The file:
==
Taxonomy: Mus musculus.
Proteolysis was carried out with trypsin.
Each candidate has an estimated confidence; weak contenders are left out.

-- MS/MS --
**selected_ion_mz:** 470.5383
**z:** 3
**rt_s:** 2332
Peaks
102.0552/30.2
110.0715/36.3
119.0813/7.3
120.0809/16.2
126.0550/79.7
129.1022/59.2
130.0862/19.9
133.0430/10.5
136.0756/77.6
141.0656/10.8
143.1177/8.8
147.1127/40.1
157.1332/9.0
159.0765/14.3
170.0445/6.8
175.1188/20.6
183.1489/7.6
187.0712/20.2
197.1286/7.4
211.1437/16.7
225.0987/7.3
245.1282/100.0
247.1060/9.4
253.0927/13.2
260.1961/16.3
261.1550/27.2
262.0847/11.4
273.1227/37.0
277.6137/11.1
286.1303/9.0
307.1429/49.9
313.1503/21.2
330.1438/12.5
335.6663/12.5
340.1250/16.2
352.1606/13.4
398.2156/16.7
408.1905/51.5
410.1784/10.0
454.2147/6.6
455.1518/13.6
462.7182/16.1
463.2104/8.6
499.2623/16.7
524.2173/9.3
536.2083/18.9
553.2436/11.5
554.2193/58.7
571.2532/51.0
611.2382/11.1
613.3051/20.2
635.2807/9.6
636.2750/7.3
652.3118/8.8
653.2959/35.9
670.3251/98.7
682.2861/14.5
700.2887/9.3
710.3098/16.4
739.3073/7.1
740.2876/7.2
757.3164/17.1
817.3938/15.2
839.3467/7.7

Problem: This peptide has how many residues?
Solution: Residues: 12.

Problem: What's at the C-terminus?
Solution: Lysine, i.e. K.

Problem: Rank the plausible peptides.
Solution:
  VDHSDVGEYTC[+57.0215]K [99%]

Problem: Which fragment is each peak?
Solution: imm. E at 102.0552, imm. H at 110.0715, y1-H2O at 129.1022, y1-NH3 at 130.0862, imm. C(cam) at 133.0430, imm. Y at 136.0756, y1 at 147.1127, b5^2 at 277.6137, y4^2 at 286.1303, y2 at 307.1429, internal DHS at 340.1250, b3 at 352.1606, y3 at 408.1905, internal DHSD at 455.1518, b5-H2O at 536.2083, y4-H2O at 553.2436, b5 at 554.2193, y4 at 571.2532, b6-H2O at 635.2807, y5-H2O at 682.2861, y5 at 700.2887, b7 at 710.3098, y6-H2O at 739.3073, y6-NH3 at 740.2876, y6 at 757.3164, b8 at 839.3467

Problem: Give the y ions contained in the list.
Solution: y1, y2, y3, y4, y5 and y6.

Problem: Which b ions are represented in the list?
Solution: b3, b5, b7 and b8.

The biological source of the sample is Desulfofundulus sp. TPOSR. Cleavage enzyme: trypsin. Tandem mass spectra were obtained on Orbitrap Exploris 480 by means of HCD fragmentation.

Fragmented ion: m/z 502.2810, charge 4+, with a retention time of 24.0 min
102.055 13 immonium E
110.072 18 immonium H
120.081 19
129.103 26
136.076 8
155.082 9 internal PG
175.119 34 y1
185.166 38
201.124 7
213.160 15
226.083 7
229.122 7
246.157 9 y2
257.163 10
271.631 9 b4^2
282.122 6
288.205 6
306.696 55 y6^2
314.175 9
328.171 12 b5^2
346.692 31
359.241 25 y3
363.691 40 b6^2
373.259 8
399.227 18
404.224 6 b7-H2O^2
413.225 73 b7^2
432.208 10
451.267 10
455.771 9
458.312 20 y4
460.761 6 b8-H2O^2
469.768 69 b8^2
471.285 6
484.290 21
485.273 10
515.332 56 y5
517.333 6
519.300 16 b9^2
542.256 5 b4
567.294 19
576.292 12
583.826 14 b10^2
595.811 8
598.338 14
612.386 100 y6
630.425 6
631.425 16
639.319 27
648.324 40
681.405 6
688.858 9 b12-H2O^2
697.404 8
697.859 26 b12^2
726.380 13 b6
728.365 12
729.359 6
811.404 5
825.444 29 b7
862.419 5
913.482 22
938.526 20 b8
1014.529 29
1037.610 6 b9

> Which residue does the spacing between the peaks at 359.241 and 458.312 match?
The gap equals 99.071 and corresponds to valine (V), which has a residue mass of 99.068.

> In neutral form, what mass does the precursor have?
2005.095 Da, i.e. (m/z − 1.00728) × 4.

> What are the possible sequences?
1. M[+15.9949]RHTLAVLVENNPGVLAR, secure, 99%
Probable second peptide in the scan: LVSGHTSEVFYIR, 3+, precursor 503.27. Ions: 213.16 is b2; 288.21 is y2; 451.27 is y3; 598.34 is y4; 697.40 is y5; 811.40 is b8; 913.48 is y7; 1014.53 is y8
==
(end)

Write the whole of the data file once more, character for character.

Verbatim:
Taxonomy: Mus musculus.
Proteolysis was carried out with trypsin.
Each candidate has an estimated confidence; weak contenders are left out.

-- MS/MS --
**selected_ion_mz:** 470.5383
**z:** 3
**rt_s:** 2332
Peaks
102.0552/30.2
110.0715/36.3
119.0813/7.3
120.0809/16.2
126.0550/79.7
129.1022/59.2
130.0862/19.9
133.0430/10.5
136.0756/77.6
141.0656/10.8
143.1177/8.8
147.1127/40.1
157.1332/9.0
159.0765/14.3
170.0445/6.8
175.1188/20.6
183.1489/7.6
187.0712/20.2
197.1286/7.4
211.1437/16.7
225.0987/7.3
245.1282/100.0
247.1060/9.4
253.0927/13.2
260.1961/16.3
261.1550/27.2
262.0847/11.4
273.1227/37.0
277.6137/11.1
286.1303/9.0
307.1429/49.9
313.1503/21.2
330.1438/12.5
335.6663/12.5
340.1250/16.2
352.1606/13.4
398.2156/16.7
408.1905/51.5
410.1784/10.0
454.2147/6.6
455.1518/13.6
462.7182/16.1
463.2104/8.6
499.2623/16.7
524.2173/9.3
536.2083/18.9
553.2436/11.5
554.2193/58.7
571.2532/51.0
611.2382/11.1
613.3051/20.2
635.2807/9.6
636.2750/7.3
652.3118/8.8
653.2959/35.9
670.3251/98.7
682.2861/14.5
700.2887/9.3
710.3098/16.4
739.3073/7.1
740.2876/7.2
757.3164/17.1
817.3938/15.2
839.3467/7.7

Problem: This peptide has how many residues?
Solution: Residues: 12.

Problem: What's at the C-terminus?
Solution: Lysine, i.e. K.

Problem: Rank the plausible peptides.
Solution:
  VDHSDVGEYTC[+57.0215]K [99%]

Problem: Which fragment is each peak?
Solution: imm. E at 102.0552, imm. H at 110.0715, y1-H2O at 129.1022, y1-NH3 at 130.0862, imm. C(cam) at 133.0430, imm. Y at 136.0756, y1 at 147.1127, b5^2 at 277.6137, y4^2 at 286.1303, y2 at 307.1429, internal DHS at 340.1250, b3 at 352.1606, y3 at 408.1905, internal DHSD at 455.1518, b5-H2O at 536.2083, y4-H2O at 553.2436, b5 at 554.2193, y4 at 571.2532, b6-H2O at 635.2807, y5-H2O at 682.2861, y5 at 700.2887, b7 at 710.3098, y6-H2O at 739.3073, y6-NH3 at 740.2876, y6 at 757.3164, b8 at 839.3467

Problem: Give the y ions contained in the list.
Solution: y1, y2, y3, y4, y5 and y6.

Problem: Which b ions are represented in the list?
Solution: b3, b5, b7 and b8.

The biological source of the sample is Desulfofundulus sp. TPOSR. Cleavage enzyme: trypsin. Tandem mass spectra were obtained on Orbitrap Exploris 480 by means of HCD fragmentation.

Fragmented ion: m/z 502.2810, charge 4+, with a retention time of 24.0 min
102.055 13 immonium E
110.072 18 immonium H
120.081 19
129.103 26
136.076 8
155.082 9 internal PG
175.119 34 y1
185.166 38
201.124 7
213.160 15
226.083 7
229.122 7
246.157 9 y2
257.163 10
271.631 9 b4^2
282.122 6
288.205 6
306.696 55 y6^2
314.175 9
328.171 12 b5^2
346.692 31
359.241 25 y3
363.691 40 b6^2
373.259 8
399.227 18
404.224 6 b7-H2O^2
413.225 73 b7^2
432.208 10
451.267 10
455.771 9
458.312 20 y4
460.761 6 b8-H2O^2
469.768 69 b8^2
471.285 6
484.290 21
485.273 10
515.332 56 y5
517.333 6
519.300 16 b9^2
542.256 5 b4
567.294 19
576.292 12
583.826 14 b10^2
595.811 8
598.338 14
612.386 100 y6
630.425 6
631.425 16
639.319 27
648.324 40
681.405 6
688.858 9 b12-H2O^2
697.404 8
697.859 26 b12^2
726.380 13 b6
728.365 12
729.359 6
811.404 5
825.444 29 b7
862.419 5
913.482 22
938.526 20 b8
1014.529 29
1037.610 6 b9

> Which residue does the spacing between the peaks at 359.241 and 458.312 match?
The gap equals 99.071 and corresponds to valine (V), which has a residue mass of 99.068.

> In neutral form, what mass does the precursor have?
2005.095 Da, i.e. (m/z − 1.00728) × 4.

> What are the possible sequences?
1. M[+15.9949]RHTLAVLVENNPGVLAR, secure, 99%
Probable second peptide in the scan: LVSGHTSEVFYIR, 3+, precursor 503.27. Ions: 213.16 is b2; 288.21 is y2; 451.27 is y3; 598.34 is y4; 697.40 is y5; 811.40 is b8; 913.48 is y7; 1014.53 is y8